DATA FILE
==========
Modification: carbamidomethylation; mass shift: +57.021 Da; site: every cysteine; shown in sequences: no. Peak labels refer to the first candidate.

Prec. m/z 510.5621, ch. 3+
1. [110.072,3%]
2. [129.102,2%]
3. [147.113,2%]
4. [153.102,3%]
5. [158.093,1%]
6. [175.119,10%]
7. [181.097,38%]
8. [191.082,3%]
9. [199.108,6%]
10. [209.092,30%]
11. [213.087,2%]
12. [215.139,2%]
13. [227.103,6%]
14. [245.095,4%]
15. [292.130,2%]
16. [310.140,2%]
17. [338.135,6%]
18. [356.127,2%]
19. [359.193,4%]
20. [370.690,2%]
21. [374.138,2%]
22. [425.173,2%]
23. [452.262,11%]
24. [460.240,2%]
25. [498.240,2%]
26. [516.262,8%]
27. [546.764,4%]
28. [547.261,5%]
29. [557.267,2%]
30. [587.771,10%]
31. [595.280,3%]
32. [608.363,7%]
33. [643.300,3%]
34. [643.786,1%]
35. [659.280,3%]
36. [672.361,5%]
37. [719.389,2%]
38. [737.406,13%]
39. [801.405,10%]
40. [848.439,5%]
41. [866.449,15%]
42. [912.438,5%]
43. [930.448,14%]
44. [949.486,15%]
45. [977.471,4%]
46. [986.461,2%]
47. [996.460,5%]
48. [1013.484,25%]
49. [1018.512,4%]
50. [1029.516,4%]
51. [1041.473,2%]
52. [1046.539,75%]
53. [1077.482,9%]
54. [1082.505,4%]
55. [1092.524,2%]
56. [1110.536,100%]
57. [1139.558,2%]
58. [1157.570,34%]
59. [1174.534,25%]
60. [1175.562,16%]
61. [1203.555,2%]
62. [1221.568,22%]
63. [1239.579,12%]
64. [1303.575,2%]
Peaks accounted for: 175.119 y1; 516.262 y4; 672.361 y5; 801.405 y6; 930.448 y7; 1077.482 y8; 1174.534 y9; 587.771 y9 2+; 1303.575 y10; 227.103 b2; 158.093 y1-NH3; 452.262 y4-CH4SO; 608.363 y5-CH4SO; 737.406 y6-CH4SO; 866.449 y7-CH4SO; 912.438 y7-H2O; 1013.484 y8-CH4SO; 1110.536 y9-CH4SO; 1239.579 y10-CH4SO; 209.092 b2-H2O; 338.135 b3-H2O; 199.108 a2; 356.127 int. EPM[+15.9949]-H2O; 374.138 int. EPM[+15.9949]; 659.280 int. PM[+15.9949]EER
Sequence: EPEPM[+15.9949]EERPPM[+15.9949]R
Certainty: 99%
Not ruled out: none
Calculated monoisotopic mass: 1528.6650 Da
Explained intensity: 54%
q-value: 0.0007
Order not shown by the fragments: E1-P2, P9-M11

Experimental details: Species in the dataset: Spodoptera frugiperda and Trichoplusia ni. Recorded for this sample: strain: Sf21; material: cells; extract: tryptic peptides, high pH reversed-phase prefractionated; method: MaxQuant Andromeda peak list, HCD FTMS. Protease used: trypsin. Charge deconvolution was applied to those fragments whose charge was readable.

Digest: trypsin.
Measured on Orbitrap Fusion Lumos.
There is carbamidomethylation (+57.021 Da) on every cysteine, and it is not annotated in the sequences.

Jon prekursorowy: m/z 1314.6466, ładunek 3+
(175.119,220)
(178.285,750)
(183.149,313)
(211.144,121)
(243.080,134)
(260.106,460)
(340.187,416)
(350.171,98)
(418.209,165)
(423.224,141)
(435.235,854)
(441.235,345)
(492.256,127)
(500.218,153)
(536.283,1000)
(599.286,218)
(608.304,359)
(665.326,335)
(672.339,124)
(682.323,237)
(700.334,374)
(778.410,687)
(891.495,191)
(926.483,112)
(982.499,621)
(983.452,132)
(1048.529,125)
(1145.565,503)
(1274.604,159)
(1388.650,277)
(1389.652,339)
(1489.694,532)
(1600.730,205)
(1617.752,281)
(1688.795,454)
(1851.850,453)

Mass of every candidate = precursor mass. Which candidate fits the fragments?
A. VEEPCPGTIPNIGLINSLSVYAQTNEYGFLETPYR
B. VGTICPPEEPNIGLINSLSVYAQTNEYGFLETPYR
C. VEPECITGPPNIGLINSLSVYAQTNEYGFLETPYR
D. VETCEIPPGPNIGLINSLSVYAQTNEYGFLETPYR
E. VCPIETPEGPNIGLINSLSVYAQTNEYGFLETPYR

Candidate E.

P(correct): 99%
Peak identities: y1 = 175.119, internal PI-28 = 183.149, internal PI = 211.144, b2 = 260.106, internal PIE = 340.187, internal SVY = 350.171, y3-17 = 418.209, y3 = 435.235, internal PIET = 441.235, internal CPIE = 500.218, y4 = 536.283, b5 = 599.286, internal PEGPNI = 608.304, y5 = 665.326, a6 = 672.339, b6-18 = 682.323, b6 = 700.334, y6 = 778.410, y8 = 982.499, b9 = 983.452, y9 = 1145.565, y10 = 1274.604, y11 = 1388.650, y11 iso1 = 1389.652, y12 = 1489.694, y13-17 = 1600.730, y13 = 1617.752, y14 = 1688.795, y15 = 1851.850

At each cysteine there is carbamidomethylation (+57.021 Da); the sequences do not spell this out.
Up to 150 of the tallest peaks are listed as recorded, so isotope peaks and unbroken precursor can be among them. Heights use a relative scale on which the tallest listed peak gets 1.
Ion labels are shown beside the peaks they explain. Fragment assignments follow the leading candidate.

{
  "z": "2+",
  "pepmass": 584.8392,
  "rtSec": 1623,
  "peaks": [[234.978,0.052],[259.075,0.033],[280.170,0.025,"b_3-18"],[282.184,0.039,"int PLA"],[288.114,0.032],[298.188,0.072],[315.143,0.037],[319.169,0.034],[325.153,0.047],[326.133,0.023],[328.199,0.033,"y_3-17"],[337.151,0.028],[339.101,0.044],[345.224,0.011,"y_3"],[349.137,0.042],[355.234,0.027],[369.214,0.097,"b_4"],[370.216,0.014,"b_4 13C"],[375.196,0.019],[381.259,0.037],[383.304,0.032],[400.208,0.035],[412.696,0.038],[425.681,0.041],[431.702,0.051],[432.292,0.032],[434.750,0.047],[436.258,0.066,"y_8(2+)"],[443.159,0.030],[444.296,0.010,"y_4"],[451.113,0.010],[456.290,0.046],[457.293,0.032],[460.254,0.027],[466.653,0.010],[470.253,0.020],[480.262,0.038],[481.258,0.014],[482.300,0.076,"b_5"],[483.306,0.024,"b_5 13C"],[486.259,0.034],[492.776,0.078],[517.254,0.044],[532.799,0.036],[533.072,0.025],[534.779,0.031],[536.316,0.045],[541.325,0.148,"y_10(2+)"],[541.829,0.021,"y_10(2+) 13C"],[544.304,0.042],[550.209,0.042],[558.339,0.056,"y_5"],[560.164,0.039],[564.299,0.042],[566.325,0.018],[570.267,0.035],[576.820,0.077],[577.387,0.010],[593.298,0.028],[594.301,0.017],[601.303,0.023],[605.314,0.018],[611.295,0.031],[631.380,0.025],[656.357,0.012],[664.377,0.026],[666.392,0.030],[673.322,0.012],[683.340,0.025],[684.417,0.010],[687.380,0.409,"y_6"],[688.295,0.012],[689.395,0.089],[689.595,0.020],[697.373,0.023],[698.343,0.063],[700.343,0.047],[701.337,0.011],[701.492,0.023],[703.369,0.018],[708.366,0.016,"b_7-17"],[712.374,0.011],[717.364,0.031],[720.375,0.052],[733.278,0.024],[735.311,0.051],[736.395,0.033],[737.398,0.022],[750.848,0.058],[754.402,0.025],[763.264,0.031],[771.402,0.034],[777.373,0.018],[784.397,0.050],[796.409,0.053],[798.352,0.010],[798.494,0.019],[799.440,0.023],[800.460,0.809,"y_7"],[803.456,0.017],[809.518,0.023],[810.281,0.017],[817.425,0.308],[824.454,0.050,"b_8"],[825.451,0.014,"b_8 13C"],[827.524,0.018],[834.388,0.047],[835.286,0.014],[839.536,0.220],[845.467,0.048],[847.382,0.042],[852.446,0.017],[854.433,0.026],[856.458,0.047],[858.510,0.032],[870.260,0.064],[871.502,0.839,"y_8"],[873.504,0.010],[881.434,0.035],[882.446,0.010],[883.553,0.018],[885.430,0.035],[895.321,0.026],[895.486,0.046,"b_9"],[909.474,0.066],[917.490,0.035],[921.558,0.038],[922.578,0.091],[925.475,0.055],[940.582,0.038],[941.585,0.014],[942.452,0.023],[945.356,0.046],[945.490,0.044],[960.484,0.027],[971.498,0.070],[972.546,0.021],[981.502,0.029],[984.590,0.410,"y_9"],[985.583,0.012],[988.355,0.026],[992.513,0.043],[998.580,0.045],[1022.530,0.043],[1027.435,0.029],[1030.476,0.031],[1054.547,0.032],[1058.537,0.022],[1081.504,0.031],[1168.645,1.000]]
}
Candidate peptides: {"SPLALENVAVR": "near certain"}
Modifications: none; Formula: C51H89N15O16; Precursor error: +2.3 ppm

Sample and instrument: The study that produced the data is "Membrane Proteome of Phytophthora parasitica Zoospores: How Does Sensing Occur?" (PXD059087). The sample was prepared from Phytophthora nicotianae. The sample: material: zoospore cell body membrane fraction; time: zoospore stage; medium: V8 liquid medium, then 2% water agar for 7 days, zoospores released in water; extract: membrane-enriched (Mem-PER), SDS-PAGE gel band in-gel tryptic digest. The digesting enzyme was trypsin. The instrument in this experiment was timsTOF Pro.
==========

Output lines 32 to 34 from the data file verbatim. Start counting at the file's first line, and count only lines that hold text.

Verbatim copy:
30. [587.771,10%]
31. [595.280,3%]
32. [608.363,7%]